Convicts In Australia Find Redemption Through Theatre

Our Country’s Good ★★★★☆

By Sam Smith Last edited 105 months ago

Last Updated 30 August 2015

Convicts In Australia Find Redemption Through Theatre Our Country’s Good 4
Photo by Simon Annand

Premiering at the Royal Court in 1988, Timberlake Wertenbaker’s Our Country’s Good is already acclaimed as a modern classic, and watching this National Theatre production, directed by Nadia Fall, it is easy to see why.

Based on the novel The Playmaker by Thomas Keneally, itself inspired by real events, it focuses on Britain’s first penal colony in Australia in 1788 and explores how the convicts learn to find meaning in their lives by staging a production of George Farquhar’s The Recruiting Officer. The colony’s head Captain Phillip is shocked by the Royal Marines’ treatment of the convicts, and believes that it would be better to give them prospects and self-respect than simply hang them whenever they commit a petty crime. He therefore supports Second Lieutenant Ralph Clark, who is looking for some meaning to his own life, in staging the play, even though he knows he risks trouble by offending the more conservative elements of the military.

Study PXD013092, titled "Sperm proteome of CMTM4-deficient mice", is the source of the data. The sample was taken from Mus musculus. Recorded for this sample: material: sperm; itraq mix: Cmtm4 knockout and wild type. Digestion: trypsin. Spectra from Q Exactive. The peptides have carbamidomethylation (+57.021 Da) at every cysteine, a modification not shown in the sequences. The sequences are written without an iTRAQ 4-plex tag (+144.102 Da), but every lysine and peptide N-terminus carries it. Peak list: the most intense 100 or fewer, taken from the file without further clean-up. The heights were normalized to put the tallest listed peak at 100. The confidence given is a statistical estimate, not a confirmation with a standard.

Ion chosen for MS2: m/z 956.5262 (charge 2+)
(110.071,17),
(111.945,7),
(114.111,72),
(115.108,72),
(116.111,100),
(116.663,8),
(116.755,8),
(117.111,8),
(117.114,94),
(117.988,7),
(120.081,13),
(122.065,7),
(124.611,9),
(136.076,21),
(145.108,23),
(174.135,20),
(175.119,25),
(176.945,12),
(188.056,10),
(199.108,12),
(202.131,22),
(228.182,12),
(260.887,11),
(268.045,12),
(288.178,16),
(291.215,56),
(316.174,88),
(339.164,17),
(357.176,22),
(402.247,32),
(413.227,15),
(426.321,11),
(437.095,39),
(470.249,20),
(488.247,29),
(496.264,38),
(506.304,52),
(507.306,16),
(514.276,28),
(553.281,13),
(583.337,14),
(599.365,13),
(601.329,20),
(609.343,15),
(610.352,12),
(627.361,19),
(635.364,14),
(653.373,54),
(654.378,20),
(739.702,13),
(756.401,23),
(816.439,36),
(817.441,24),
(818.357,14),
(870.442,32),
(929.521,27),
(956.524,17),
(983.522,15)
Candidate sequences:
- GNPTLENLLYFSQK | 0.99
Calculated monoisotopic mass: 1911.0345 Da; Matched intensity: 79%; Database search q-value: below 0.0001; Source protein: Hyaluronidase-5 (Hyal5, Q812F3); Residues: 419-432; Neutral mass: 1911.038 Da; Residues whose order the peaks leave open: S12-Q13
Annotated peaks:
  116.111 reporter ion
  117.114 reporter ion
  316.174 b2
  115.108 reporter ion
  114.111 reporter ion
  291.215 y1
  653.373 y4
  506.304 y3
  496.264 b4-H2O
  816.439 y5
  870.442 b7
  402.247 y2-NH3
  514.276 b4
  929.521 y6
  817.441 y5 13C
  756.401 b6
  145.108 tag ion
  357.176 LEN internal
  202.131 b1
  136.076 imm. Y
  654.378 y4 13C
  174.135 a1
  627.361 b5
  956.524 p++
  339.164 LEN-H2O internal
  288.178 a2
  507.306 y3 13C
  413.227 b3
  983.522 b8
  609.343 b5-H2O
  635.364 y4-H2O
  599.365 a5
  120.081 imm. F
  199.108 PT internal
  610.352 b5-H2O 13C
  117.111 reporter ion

Song and movement are key components of the original play, but this production, which includes music by Cerys Matthews and choreography by Arthur Pita, exploits them to the full. Peter McKintosh’s sloping and revolving stage dominates the Olivier Theatre while red-soaked sand and a backdrop depicting the landscape in Aboriginal style complete the effect.

The play also considers the relationship of the British colonials to the natives. Many scenes see an Aboriginal figure gaze on the British as they feud as if to show how his affinity with the natural world will always trump the corrupt society that they have created. Things become more sinister, however, as we see what effect colonisation really has on the native population.

The weakest part of Our Country’s Good is the second half of the first act. Once the decision to stage the play has been made too much time is spent on rehearsals for it in which there are an abundance of routines that, although highly amusing, do little to move the characters beyond stereotypes. Once, however, the first major crisis arises at the interval and the obstacles then come thick and fast over act two we really feel the transformation that the characters undergo, especially since each is marked out as an individual for whom ‘redemption’ means something different. From among the strong cast the performances of Jason Hughes as Ralph Clark, Jodie McNee as the convict Liz Morden and Peter Forbes as the antagonist Major Ross stand out in particular.

Our Country’s Good is in rep until 17 October at the National Theatre, South Bank, London SE1 9PX. For tickets (£15-35) visit the National Theatre website. Londonist saw this play on a complimentary ticket.